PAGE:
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It’s known as the life-hack of Silicon Valley execs. But what is dopamine fasting and are there benefits?


Could being unplugged be more fashionable in the future?

A lot has been said about technology and how it’s designed to ensure we keep on clicking.

As a result, some turned to a trend known as “dopamine fasting”.

In a nutshell, it means abstaining from cheap forms of dopamine and, for many, that meant ditching their smartphones. 

A few years ago, it attracted followers in the tech industry — the people behind the apps many of us find difficult to tear our eyes away from.

But is dopamine fasting just another health and well-being fad, or is there something in it?

Experts say smartphone notifications give a dopamine rush.(ABC: Tara Cassidy)

In her work, Dr Anna Lembke says our relentless pursuit of pleasure is making us miserable. 

She’s a professor of psychiatry at Stanford University School of Medicine.

Well, to be fair — it’s not entirely our fault.

Alerts are like hits

Your smartphone notification gives you a dopamine rush, according to Dr Anastasia Hronis, a clinical psychologist and honorary associate at the University of Technology Sydney.

Dr Hronis says dopamine fasting has been misconstrued in the past by media. (Supplied)

Dopamine is the chemical we make in our brains.

It’s one of the body’s neurotransmitters, and it’s essential to the experience of pleasure, reward and motivation, Dr Lembke says. 

It does a lot of other things too (dopamine levels are associated with diseases including Parkinson’s disease), but it is kind of the celebrity of brain chemicals because of its link to pleasure

So a dopamine hit brings about pleasure, but this is quickly followed by a come down so that we’re quickly searching again for another dopamine hit, starting the cycle all over again. Dr Lembke says this worked when we were hunting to survive, but not so much now.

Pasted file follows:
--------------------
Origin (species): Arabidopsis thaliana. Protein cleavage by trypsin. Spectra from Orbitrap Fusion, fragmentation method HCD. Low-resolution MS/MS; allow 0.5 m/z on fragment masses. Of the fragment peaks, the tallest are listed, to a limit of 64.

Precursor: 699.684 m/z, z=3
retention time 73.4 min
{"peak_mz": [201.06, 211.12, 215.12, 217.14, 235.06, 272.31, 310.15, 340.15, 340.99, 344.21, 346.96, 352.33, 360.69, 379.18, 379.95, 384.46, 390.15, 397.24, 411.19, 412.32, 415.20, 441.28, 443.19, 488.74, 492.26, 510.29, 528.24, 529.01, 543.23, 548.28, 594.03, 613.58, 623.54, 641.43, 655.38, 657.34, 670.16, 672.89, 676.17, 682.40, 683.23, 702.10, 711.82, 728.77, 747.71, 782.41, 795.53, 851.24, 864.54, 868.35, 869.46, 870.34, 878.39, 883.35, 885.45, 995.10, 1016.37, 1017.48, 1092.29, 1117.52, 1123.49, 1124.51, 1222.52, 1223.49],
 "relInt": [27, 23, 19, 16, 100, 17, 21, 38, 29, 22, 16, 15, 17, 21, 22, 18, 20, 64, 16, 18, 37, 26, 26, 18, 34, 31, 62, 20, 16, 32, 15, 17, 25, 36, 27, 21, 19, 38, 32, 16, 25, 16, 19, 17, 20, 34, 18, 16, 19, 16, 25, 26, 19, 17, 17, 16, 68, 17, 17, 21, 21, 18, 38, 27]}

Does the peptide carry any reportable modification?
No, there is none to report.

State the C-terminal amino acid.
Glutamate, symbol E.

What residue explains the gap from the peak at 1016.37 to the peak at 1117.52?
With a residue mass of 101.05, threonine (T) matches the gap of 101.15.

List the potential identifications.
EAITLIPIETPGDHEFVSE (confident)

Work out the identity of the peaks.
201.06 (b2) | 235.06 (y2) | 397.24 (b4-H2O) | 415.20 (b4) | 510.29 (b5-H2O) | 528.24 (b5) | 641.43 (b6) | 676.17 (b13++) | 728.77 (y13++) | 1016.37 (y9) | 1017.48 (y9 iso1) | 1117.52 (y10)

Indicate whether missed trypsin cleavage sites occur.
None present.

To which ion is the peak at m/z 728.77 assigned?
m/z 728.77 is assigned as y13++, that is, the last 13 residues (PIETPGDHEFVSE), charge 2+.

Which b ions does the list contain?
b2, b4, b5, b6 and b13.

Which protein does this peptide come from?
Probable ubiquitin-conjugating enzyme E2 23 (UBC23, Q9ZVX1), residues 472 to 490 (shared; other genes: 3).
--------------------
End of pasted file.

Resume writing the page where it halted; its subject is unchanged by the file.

Today, we can get that hit faster and with much less effort.

It can come via empty-calorie brain candy (think sugar, social media apps and drugs) or from something with a little more soul food (like exercise or being outside in a natural environment).

In recent years we have seen an increase in what Dr Lembke describes as “digital drugs”. Think things like:

  • social media
  • gaming 
  • porn
  • online gambling 
  • online apps/ dating apps 

Hardwired for addiction 

Digital devices are designed using the same psychology as other addictions, Dr Lembke says.

“They are engineered to be addictive, and they work exactly as intended.”

Brain imaging shows that people who use addictive drugs regularly show decreased dopamine transmission in the brain’s reward pathway, explains Dr Lembke. 

“After abstaining from their drug of choice for on average four weeks, healthy baseline level of dopamine firing are restored.”

She says digital drugs have been shown to light up the same reward pathway as traditional drugs.

“So we can infer that the dopamine fast has the same impact, and scientists are beginning to study this.”

Temptation is everywhere, and although it’s pleasurable, we can end up feeling worse.(Pexels)

When we’re repeatedly exposed to pleasure-producing stimuli, our brains adjust, and eventually, we need more and more just to feel “normal,” or not in pain, Dr Lembke says.

Known as a dopamine-deficient state, this cycle can lead to depression, anxiety, feelings of hopelessness or insomnia.